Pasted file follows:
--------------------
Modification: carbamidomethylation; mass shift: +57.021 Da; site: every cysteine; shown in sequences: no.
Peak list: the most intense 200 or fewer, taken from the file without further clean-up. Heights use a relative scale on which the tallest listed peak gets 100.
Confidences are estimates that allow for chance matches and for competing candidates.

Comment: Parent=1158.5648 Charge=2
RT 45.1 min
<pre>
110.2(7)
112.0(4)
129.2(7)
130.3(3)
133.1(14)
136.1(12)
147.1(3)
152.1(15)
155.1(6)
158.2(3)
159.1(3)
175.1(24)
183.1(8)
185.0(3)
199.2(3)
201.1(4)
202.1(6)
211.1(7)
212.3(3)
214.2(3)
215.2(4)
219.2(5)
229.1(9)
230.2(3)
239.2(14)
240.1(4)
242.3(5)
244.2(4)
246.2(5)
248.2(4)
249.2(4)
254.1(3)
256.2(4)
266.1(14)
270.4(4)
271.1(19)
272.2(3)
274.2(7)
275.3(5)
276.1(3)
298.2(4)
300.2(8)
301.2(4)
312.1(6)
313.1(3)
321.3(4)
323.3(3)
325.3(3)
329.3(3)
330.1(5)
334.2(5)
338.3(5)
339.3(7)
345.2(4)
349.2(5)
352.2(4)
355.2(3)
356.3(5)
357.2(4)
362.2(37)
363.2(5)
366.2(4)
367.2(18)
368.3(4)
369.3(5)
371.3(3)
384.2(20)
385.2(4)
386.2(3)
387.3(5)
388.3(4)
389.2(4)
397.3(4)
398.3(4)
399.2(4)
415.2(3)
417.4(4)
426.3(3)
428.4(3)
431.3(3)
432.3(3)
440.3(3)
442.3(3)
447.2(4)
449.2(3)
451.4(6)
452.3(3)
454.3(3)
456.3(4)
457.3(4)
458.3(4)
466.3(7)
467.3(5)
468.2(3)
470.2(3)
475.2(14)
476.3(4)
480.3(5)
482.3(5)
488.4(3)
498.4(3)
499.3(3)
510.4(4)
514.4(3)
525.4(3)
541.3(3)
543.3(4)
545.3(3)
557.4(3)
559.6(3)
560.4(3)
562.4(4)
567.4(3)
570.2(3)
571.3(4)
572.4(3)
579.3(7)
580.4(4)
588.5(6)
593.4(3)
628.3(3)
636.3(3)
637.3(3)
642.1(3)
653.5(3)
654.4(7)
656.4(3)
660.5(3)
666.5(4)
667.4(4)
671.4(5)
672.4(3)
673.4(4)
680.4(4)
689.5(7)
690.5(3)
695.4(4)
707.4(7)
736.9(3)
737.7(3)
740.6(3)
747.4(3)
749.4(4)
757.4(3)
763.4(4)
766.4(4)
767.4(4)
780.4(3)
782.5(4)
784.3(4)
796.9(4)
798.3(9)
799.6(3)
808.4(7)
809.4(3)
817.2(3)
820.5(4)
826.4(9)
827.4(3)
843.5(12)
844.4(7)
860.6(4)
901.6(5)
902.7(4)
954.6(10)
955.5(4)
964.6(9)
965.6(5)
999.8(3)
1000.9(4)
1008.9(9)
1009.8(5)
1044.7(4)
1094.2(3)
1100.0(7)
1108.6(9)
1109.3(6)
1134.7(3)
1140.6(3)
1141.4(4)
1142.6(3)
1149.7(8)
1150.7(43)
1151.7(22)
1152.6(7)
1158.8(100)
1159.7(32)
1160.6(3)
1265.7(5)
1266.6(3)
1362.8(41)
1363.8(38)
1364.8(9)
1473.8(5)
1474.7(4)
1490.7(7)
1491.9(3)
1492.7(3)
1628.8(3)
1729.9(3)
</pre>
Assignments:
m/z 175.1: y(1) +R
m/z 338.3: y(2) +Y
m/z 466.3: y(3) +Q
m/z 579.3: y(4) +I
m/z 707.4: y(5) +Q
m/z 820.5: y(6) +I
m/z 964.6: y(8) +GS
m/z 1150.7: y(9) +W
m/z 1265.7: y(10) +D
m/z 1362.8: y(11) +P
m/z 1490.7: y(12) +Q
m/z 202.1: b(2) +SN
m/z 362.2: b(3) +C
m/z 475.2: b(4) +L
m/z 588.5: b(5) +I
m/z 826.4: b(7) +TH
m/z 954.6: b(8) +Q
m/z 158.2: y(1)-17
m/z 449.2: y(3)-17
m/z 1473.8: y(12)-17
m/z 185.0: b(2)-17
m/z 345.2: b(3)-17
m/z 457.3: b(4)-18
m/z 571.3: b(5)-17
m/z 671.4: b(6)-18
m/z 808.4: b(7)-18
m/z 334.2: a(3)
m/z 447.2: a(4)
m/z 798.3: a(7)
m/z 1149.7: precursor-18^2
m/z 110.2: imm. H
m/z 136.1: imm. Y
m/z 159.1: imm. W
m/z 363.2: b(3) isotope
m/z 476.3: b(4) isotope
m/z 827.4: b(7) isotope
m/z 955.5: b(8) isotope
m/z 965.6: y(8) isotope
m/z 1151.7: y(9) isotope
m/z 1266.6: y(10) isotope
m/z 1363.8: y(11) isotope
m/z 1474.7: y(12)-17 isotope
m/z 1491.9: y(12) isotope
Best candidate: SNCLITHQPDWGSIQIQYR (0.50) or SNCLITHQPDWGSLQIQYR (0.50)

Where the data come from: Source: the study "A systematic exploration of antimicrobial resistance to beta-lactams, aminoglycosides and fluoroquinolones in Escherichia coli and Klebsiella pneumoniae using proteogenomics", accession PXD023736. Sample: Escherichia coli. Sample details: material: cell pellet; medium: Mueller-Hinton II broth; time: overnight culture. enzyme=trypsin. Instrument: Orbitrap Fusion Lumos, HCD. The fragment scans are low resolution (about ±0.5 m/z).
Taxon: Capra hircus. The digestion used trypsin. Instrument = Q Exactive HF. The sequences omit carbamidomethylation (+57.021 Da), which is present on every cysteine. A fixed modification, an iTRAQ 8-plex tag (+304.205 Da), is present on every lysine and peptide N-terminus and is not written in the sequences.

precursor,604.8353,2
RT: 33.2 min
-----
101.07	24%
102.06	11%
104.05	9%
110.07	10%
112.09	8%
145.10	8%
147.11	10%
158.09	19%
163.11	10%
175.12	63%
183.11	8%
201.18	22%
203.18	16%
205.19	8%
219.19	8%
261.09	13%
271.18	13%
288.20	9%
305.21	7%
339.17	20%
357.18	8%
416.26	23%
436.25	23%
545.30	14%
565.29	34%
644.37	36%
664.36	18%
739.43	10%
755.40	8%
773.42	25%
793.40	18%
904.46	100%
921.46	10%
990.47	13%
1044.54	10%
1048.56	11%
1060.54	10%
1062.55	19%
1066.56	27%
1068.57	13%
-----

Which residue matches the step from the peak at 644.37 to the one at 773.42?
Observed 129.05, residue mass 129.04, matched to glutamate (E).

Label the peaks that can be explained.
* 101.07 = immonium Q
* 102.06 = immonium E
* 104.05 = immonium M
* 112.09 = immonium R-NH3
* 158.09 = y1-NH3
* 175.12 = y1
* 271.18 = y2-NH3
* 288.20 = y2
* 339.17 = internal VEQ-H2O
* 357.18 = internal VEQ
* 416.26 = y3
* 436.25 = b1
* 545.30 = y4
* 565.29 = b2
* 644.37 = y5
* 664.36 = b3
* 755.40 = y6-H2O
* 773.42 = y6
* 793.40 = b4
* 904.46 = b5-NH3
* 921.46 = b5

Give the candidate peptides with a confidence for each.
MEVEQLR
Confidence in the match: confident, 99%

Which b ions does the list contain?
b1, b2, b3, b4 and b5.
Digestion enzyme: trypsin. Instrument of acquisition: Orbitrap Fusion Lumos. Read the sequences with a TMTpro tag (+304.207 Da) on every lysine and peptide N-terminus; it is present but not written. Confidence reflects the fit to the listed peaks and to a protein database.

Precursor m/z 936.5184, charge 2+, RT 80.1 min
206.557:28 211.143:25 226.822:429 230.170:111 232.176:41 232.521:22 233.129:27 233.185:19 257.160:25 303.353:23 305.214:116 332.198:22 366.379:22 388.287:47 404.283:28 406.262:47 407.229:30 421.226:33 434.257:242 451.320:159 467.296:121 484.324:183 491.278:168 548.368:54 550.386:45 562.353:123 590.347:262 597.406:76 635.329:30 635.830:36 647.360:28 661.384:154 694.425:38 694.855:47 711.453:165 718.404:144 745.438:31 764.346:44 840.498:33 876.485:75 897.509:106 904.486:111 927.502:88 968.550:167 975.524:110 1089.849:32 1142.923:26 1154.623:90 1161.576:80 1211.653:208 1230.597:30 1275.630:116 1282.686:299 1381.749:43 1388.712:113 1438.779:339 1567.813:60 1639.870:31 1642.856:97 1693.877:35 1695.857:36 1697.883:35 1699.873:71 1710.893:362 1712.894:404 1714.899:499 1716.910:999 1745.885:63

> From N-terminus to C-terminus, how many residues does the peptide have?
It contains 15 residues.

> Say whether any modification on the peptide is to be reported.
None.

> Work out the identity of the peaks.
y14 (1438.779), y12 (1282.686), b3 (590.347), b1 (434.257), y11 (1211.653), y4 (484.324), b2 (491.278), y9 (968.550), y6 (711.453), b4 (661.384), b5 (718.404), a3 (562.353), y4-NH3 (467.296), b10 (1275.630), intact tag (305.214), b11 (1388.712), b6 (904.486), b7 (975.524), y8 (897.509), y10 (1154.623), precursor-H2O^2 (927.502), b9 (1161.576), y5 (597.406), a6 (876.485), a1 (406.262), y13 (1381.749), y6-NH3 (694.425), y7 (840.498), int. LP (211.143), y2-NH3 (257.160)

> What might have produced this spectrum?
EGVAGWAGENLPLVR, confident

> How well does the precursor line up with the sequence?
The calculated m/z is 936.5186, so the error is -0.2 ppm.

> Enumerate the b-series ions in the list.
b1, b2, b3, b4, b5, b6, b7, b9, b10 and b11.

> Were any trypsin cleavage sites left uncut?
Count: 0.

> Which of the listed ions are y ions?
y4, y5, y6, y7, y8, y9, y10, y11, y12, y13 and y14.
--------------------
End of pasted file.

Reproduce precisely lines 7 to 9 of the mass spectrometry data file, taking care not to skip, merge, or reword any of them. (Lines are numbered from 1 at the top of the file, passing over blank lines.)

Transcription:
110.2(7)
112.0(4)
129.2(7)